Carnfunnock Bay slipway has provided private sea access for over 100 years. Originally constructed by the owners of Cairndhu House. Cairndhu Rowing Club and others such as Larne Sea Cadets and a few local diving clubs having enjoyed the use of the slipway in recent years.
The water depth in the bay rises significantly at high tide which gives sufficient depth for most water sports including small rowing boats. Although Carnfunnock Bay is classified as open sea it has good access to the emergency rescue services as there has been a dedicated National Lifeboat Station launching from Larne Harbour into the waters of East Antrim and the North Channel since 1994.
Carnfunnock slipway is not suitable for deep keeled yachts and there is a height restriction barrier present to restrict access to the site. However there are other local harbours and slipways which specifically cater for the launching of larger boats e.g. Glenarm, Carnlough, Ballylumford, Ballygally.
Ballygalley (meaning Geithleach’s townland) is a village in County Antrim which lies on the Antrim coast, approximately 3 miles north of Larne. Ballygally has a modern jetty and double slipway which is steep so suitable for boats with a deep keel. In the 1990s archaeological excavations were carried out in Ballygally and remains of a number of Neolithic houses on low ground about 500m from the shore of Ballygally Bay.
Notable features include the distinct headland of Ballygally Head. Ballygally beach is a popular destination for locals and tourists alike especially during the summer months.Ballygally Castle is now a modern luxury hotel and is reputed to be the oldest occupied building in Ireland. Cairncastle is a prime filming location for the famous ‘Game of thrones TV series’.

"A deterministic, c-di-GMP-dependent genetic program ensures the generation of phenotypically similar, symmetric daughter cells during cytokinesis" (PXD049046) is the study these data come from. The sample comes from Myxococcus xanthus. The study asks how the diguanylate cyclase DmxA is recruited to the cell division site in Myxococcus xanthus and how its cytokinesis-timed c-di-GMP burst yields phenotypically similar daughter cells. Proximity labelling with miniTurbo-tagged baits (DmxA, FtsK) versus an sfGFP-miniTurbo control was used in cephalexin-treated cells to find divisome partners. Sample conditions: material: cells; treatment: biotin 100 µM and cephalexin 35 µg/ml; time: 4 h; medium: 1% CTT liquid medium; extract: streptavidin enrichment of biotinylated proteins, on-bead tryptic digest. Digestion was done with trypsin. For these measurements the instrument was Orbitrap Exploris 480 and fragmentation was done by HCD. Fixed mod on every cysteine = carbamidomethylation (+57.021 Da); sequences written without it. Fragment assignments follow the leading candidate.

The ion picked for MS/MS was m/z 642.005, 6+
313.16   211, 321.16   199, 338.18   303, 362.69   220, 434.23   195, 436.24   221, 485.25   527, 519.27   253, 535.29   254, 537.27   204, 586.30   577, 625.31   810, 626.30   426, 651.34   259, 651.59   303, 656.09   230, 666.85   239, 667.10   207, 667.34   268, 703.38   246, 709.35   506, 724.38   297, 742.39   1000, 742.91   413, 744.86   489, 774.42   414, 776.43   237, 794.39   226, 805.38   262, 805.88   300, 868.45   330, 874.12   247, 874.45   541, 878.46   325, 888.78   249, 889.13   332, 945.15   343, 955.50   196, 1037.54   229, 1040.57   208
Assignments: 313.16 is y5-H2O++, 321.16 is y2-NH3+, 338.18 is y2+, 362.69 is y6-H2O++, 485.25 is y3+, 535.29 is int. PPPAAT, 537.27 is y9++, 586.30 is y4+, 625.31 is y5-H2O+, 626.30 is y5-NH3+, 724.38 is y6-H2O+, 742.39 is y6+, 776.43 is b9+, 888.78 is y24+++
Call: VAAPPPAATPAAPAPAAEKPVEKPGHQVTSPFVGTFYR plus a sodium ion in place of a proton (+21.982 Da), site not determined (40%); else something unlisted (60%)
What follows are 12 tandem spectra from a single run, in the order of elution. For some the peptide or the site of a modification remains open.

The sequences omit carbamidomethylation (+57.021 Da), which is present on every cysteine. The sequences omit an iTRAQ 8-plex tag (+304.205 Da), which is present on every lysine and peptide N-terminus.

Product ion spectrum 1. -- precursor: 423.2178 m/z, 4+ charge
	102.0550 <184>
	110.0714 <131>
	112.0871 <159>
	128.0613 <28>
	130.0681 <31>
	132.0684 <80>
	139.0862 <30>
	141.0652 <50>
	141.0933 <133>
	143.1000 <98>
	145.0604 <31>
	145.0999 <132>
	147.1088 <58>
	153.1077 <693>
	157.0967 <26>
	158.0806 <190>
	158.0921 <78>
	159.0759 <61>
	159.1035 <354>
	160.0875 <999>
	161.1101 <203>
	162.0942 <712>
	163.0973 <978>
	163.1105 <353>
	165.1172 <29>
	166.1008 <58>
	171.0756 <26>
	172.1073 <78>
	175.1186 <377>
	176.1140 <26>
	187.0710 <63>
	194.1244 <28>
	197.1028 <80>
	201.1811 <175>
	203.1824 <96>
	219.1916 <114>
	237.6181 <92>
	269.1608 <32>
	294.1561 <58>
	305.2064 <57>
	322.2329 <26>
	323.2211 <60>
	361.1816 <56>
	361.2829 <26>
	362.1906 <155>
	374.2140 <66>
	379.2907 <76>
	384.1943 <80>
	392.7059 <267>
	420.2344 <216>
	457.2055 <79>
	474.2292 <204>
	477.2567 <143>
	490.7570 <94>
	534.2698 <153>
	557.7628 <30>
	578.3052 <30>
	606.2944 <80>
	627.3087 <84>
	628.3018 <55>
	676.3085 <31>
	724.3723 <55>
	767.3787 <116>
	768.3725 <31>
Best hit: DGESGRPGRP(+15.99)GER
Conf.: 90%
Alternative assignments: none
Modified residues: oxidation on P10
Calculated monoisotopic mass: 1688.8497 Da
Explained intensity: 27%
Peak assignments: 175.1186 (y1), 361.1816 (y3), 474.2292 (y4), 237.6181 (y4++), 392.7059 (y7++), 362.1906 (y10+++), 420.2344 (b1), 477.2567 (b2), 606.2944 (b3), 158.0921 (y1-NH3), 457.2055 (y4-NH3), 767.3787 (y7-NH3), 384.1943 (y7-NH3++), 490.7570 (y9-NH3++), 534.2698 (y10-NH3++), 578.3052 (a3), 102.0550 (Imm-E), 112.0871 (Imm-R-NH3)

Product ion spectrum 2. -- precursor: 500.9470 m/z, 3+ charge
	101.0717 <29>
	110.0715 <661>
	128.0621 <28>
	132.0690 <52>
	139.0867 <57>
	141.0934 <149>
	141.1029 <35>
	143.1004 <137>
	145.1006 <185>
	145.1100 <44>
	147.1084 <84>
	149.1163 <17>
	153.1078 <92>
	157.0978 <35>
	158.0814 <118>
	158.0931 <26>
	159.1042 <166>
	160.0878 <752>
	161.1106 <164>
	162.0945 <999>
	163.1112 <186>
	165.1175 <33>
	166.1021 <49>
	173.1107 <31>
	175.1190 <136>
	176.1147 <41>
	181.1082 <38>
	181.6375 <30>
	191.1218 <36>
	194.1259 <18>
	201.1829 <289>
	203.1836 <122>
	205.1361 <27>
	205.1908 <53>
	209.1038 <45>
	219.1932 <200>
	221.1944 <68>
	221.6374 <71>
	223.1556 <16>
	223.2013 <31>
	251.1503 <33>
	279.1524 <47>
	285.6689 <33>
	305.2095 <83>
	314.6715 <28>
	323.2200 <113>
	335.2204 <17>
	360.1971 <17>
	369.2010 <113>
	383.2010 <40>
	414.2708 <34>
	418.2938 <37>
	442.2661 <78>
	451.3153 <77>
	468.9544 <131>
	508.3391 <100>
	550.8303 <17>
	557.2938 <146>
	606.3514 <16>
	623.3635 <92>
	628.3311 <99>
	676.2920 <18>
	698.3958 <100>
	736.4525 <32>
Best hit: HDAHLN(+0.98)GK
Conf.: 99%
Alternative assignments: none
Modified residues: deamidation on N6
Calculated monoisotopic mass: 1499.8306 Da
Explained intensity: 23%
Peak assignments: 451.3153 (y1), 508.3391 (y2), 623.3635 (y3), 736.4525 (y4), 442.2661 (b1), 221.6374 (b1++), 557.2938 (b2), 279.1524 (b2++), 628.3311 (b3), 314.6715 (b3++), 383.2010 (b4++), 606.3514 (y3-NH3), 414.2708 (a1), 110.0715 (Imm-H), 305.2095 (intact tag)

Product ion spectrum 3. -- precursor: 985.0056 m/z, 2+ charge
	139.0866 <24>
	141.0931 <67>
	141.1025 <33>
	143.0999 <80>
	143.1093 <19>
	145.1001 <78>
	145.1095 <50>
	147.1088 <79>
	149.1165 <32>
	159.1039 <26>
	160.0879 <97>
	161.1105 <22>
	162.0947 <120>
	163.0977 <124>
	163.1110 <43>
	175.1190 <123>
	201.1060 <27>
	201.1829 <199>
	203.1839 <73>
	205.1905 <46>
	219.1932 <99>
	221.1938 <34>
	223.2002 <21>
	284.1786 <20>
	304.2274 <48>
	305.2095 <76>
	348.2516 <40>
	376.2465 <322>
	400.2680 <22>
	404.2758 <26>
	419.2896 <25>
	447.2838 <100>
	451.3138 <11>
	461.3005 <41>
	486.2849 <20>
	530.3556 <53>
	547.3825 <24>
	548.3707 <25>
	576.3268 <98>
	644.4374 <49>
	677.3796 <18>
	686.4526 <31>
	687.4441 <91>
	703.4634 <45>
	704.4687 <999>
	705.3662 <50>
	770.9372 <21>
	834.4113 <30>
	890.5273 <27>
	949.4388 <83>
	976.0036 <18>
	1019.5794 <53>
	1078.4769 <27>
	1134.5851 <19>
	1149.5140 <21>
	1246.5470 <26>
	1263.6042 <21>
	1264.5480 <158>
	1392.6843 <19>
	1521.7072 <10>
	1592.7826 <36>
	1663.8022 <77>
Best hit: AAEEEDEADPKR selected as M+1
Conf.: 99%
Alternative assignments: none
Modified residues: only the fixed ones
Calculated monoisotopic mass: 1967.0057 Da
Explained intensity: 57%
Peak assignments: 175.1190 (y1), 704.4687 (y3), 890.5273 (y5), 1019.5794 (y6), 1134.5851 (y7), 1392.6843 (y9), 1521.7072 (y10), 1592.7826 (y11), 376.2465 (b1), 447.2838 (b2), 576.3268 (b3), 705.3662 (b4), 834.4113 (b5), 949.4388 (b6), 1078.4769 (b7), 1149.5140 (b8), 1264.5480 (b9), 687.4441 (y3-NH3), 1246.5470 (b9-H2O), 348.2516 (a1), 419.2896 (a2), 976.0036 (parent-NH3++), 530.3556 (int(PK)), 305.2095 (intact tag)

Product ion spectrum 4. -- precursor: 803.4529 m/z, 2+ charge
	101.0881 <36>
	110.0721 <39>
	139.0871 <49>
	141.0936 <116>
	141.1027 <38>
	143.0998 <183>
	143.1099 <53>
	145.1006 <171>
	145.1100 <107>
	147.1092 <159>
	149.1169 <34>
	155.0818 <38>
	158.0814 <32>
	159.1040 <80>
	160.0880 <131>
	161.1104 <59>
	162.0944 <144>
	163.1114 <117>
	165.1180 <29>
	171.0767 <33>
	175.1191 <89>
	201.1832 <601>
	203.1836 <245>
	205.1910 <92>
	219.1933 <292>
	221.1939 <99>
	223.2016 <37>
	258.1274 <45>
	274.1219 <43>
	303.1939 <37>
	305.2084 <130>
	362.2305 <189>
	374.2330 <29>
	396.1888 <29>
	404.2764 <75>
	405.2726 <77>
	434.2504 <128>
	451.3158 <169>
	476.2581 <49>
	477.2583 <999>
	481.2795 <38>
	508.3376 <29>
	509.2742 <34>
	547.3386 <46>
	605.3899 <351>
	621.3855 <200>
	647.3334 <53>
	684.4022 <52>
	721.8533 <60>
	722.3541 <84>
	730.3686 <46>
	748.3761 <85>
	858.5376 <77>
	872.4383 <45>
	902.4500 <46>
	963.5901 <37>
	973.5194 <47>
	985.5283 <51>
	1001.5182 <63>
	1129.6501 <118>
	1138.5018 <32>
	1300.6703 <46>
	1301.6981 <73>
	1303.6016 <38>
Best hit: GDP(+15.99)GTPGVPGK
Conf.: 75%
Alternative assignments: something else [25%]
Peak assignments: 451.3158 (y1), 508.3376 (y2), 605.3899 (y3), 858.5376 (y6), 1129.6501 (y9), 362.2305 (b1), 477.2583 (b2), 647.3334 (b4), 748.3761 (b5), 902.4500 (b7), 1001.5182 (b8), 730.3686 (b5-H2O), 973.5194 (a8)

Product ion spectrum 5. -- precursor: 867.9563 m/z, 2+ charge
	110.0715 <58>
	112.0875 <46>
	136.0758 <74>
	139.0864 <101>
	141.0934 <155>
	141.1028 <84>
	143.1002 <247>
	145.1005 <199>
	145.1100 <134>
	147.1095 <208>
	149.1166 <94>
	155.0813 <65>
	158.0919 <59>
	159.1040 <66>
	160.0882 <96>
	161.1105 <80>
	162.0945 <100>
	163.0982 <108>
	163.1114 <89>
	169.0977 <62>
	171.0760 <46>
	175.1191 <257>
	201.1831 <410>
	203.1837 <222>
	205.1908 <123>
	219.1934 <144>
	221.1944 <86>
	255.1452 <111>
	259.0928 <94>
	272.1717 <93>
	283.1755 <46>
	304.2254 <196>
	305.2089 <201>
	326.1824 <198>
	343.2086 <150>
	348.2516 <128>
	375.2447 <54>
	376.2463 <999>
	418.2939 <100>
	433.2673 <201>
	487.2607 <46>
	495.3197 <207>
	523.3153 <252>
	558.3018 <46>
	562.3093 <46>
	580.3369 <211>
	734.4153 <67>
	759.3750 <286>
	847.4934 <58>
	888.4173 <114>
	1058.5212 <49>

Many of the first episodes were filmed in this area. Cairncastle is a townland of 769 acres.
It had a population of 821 in the 2011 Census and is located within the Mid and East Antrim Borough Council area.
Glenarm (meaning ‘valley of the army’) is a village in County Antrim which lies on the North Channel coast north of the town of Larne and the village of Ballygalley and south of the village of Carnlough. It is situated in the civil parish of Tickmacrevan. Glenarm, first of the nine Glens of Antrim is said to be the oldest town in Ulster having been granted a charter in the 12th Century.
The most recent development in the village is the restoration of its distinctive harbour which is limestone built. The restoration cost over £3.2 million and was grant aided by Heritage Lottery Fund and Northern Ireland Tourist Board. The small marina is fully serviced for the residents and visiting mariners in a deep, attractive and secure harbour setting. Glenarm has long been a port of call for sailors and yachtsmen travelling to and from Scotland’s island studded western coast and has proved a welcoming haven to visitors from around the world.